During this period, Stone also experienced a family tragedy, when his mother, Karlene Stone, was killed by an accidental gun discharge at the age of 41.
Eventually, he returned to Winn’s Gulf. “I went back for less money and no benefits,” he says. “But at least I was going in the right direction.” Before long he was running the service garage.
By now it was 1985, and the MacDonalds, who were aging, decided to sell their station. For some reason, just when they had listed the property for sale but before the news got out, Rita MacDonald dropped in at Allen Lumber, and Bill Stone — who, he says, never worked the counter — was at the counter. Rit mentioned the sale, and the Stones jumped.
“Everybody and his brother had wanted to buy that place,” says Stone. “We went to the Realtor that night and put it under deposit.” He then gave his notice at Winn’s Gulf, which was difficult. “But how could I not do this for myself? I literally rolled my toolbox down the street” to what, on October 29, 1985, was incorporated as Stone’s Service Station Inc.
The stockholders were, and still are, his father; his stepmother, Suzanne; and himself. Each had a role. Bill put in time after work every evening looking after administrative details; Suzanne, who had her own local business, The Ravioli Shop, did bookkeeping and clerical jobs. Stone worked. And worked.
“I was young,” he says. “I gave people everything I had. Often I would do things for nothing. It was never about the dollars. It was about service and good will and caring about people. It’s always been that way and still is.”
Family members have been involved all along. Cindy Stone-Reed, Stone’s sister, and Mary Stone, his wife, helped with the bookkeeping while they raised their children. Sadly, both died in their early 40s, Cindy in 2000 and Mary in 2002. Stone’s brother, Tim, briefly worked in the shop, before founding Tim Stone Trucking Co., with a fleet of six dump trucks. A great-uncle, Pat Guy, helped out, often for no pay.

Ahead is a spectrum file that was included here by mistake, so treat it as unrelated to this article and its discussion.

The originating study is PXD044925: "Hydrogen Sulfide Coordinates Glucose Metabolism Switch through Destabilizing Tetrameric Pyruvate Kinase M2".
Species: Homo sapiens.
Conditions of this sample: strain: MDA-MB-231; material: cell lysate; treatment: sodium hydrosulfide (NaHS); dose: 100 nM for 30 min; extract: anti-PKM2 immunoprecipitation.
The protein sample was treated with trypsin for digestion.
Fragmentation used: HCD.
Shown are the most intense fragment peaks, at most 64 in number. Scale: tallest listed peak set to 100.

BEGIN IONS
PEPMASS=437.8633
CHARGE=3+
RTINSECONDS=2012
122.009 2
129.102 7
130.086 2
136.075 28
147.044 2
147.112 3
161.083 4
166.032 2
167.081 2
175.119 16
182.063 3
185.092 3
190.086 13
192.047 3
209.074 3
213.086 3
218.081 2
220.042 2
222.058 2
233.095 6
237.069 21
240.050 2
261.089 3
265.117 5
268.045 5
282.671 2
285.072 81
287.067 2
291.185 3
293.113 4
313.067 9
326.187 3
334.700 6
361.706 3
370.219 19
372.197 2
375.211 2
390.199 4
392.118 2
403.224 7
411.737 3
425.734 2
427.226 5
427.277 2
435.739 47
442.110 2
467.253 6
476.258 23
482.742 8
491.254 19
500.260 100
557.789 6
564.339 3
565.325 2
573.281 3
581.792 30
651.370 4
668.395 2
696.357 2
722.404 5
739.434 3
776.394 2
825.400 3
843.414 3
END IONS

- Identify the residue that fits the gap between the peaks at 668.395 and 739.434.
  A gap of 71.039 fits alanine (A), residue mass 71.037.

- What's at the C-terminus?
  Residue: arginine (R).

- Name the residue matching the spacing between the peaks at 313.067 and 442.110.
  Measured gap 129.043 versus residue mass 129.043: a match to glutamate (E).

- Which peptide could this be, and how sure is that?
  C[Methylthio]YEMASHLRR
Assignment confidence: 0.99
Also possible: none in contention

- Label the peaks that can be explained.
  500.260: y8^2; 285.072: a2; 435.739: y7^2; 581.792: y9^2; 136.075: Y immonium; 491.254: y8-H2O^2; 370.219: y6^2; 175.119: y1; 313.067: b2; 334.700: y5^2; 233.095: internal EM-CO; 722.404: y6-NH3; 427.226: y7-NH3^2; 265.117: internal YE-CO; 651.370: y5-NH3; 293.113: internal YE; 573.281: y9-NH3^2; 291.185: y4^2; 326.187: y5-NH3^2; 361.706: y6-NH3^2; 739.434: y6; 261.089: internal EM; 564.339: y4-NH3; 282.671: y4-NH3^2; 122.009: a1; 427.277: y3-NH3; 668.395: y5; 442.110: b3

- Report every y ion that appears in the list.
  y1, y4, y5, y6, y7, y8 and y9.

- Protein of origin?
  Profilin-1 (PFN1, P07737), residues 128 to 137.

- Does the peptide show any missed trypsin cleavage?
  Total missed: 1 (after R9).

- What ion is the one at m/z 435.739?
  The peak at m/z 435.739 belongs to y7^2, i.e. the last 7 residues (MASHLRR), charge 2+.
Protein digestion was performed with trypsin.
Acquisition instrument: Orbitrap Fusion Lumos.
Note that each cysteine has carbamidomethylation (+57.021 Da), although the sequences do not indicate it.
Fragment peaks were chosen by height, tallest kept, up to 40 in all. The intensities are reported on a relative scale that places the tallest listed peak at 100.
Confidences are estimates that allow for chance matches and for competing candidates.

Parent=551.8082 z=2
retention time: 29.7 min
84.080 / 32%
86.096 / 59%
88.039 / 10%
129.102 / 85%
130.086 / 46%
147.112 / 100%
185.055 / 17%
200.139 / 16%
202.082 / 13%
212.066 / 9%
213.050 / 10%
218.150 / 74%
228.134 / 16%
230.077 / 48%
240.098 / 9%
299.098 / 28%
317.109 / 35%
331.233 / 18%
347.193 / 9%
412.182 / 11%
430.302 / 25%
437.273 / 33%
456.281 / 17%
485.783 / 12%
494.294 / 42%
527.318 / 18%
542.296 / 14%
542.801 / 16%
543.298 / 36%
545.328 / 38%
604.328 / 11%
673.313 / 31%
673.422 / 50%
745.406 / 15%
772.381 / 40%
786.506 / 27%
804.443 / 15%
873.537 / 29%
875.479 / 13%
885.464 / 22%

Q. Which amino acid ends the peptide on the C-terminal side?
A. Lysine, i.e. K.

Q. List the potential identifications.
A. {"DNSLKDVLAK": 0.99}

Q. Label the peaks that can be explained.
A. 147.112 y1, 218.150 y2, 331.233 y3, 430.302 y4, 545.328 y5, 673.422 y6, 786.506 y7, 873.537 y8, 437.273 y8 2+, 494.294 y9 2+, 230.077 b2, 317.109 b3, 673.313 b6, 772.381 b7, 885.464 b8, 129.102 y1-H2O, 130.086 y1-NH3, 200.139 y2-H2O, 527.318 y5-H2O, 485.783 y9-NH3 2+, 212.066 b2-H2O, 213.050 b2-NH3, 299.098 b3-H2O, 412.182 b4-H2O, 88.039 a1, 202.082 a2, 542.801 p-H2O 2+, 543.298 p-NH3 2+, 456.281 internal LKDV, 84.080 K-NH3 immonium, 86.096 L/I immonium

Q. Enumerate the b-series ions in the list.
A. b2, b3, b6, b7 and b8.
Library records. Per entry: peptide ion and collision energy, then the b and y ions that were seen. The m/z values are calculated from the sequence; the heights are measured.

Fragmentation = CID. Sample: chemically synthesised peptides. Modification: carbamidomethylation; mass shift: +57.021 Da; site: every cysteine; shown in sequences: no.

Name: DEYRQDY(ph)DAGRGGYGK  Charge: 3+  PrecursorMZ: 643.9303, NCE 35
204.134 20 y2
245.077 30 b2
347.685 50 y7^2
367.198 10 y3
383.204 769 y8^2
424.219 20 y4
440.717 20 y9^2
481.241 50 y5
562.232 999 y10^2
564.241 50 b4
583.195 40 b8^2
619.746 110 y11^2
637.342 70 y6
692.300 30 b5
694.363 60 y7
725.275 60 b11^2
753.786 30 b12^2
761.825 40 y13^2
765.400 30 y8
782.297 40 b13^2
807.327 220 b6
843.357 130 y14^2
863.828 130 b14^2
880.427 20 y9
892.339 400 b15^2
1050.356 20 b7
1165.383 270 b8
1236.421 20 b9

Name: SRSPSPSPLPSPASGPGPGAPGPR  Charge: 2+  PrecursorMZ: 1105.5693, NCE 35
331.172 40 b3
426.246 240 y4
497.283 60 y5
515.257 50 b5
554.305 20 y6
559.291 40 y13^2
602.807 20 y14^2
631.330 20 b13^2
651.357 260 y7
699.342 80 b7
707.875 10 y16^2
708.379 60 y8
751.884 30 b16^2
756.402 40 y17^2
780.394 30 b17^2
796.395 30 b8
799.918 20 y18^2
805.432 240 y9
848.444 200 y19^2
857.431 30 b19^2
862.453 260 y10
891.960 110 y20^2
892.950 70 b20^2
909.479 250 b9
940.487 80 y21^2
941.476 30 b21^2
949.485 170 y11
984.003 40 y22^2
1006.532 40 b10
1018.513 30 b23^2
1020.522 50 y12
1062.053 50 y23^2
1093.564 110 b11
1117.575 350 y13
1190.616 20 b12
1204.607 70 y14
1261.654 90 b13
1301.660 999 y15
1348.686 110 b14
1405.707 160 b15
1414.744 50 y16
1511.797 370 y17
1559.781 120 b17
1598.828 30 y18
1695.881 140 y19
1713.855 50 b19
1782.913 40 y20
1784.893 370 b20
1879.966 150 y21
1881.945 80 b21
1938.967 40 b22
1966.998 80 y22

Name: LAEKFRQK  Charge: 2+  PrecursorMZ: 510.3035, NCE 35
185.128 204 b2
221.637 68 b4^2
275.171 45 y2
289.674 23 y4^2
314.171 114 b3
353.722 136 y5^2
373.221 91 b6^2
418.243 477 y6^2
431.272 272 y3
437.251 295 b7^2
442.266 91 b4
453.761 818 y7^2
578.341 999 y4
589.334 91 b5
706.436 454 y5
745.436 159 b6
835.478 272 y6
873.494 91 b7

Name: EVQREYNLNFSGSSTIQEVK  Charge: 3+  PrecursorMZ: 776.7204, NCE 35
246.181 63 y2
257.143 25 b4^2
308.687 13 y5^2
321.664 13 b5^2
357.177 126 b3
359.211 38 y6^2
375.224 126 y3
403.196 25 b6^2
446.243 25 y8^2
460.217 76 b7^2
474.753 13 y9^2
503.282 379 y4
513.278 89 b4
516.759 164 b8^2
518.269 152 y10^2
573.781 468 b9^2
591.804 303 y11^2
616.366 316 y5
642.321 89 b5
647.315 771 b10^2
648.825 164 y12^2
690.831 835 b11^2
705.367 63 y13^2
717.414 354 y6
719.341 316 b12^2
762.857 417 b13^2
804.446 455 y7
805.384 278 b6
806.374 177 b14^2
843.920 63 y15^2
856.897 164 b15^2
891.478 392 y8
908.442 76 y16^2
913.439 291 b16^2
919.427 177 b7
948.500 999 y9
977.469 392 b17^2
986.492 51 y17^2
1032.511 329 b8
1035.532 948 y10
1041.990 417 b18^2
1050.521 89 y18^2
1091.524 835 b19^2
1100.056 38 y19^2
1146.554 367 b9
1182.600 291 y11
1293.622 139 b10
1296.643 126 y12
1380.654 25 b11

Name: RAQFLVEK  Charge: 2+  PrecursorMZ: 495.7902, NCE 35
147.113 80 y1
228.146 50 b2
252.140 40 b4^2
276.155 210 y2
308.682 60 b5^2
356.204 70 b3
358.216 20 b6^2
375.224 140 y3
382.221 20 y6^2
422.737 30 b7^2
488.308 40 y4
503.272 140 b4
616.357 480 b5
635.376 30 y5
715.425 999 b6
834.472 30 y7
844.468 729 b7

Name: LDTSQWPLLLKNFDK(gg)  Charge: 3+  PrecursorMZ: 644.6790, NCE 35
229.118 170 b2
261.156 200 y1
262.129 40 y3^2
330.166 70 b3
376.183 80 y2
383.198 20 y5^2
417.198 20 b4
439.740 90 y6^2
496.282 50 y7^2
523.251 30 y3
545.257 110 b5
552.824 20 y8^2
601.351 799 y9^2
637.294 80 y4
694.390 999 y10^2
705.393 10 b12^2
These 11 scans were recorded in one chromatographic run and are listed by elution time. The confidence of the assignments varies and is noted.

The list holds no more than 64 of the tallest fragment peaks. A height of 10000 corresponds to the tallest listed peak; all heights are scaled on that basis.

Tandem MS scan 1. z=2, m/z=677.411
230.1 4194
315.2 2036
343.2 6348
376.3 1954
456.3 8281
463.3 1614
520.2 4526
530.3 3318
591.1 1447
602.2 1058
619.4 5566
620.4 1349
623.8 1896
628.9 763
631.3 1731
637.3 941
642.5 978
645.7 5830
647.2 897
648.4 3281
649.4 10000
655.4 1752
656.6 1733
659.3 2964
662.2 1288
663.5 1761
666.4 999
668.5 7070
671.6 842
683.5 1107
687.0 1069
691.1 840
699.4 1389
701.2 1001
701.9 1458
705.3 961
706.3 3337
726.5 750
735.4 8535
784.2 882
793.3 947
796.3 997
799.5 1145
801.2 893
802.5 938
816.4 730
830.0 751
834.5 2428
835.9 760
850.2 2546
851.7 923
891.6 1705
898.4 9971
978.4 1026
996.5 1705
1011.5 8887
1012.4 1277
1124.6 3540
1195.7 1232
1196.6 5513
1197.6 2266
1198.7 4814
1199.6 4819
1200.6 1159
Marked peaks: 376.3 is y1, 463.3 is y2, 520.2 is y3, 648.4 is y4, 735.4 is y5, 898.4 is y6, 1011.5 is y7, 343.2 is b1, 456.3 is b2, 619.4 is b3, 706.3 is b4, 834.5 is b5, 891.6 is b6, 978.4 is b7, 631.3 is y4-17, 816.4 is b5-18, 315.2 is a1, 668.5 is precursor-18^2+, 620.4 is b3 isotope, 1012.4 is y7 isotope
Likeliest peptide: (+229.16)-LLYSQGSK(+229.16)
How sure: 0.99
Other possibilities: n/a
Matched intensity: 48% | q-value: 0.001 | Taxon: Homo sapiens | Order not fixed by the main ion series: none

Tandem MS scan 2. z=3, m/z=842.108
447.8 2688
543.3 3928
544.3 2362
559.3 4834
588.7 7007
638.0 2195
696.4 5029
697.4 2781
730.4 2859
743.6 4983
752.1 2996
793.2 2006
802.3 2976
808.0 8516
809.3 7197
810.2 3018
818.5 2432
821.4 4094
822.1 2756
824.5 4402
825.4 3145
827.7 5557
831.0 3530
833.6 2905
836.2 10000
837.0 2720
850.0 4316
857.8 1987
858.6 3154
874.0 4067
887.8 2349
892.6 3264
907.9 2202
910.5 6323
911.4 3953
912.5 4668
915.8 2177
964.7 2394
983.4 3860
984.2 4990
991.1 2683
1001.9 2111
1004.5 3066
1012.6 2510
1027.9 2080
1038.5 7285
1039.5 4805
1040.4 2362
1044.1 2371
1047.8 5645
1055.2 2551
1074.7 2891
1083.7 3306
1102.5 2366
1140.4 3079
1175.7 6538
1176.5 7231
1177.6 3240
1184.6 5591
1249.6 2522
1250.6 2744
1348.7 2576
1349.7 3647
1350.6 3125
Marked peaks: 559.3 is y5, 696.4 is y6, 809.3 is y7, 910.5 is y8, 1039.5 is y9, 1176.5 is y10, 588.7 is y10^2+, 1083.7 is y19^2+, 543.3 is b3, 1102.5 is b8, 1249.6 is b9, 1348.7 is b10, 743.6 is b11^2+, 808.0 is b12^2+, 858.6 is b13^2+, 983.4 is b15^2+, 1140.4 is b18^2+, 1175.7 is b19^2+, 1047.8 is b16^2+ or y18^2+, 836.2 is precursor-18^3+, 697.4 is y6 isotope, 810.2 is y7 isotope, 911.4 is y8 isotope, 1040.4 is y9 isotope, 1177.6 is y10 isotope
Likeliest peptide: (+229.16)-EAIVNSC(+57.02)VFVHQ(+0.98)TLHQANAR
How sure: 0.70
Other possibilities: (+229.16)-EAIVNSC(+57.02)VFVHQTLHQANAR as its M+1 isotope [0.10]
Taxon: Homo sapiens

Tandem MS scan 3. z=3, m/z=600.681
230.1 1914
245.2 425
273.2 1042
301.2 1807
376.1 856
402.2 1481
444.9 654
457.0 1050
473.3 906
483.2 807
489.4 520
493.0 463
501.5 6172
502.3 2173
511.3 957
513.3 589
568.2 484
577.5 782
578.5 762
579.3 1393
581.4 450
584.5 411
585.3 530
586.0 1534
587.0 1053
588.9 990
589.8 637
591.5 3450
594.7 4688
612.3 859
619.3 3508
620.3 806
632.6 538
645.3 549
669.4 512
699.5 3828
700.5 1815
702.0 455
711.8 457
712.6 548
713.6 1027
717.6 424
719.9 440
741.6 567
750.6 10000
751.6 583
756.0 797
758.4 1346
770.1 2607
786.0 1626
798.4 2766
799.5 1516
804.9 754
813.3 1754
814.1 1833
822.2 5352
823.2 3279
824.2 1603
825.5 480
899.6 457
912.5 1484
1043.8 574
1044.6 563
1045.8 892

The family connection endures. Cindy’s son, Pat Reed, 26, has worked for his uncle for six years, and Stone’s son, Nick, 25, nearly as long. The two, along with more recent employee Justin Johnson, represent the youth movement at Stone’s Service.
“Nick has been around me and engines his whole life,” says Stone. “The kid’s been welding since he was 6 years old.”
The longest-serving employee is Mike Moulton, who started in 1989. Tall, blond, and impeccably polite, Moulton is practically an institution at Stone’s Service. “He was so young when he started working here he didn’t even have a driver’s license,” says Stone. “He’s been unbelievably reliable.”
Auto mechanics has changed considerably over the years. Points and coils gave way to high-energy ignition (HEI), and electric steering boxes replaced the steering shaft. Cars, as every frustrated shade-tree mechanic knows, became more computerized. Says Stone, “It was scary. But they also came out with electronic equipment to analyze problems, so it didn’t end up being as complicated as everyone thought it would be.”
He cites one principal that remains a constant for those with a mechanical mindset: “Anything can be fixed once you know how it works.”
“Mike can troubleshoot anything,” says Isabelle, who’s liable to drive up in almost anything (his current favorite car is a 1991 BMW 318is). “He’s got a mind that’s always willing to tackle a problem, even if he thinks he doesn’t know anything about it.”
Stone has had to be resourceful in other ways as well, raising Nick and daughter Alicia alone since Mary’s passing. But now Nick is ensconced at the station, and Alicia, who graduated from Johnson State College, is preparing to take graduate courses in psychology at St. Michael’s College.
Stone’s partner for the last 10 years, Terri Crawford, works for the Vermont League of Cities & Towns, and the two collaborate in another passion: leadership of the Central Vermont ATV club. Terri serves as treasurer, while Stone, as trail master, oversees 17 miles of Vermont ATV Sportsman’s Association trail running through West Topsham, Washington, and Orange (where they live). His vision is to extend it farther and provide a resource attractive to everyone, not just four-wheeler enthusiasts.
“I’m worried about whether we’ll continue accessing the old town roads and rail beds,” he says. “I want to fight to keep them open for the public.”
In another way, the public is already benefitting from those backwoods trails, because when Mike Stone is cruising them, in summer or winter, he’s contemplating, and probably solving, his customers’ mechanical problems — in his mind.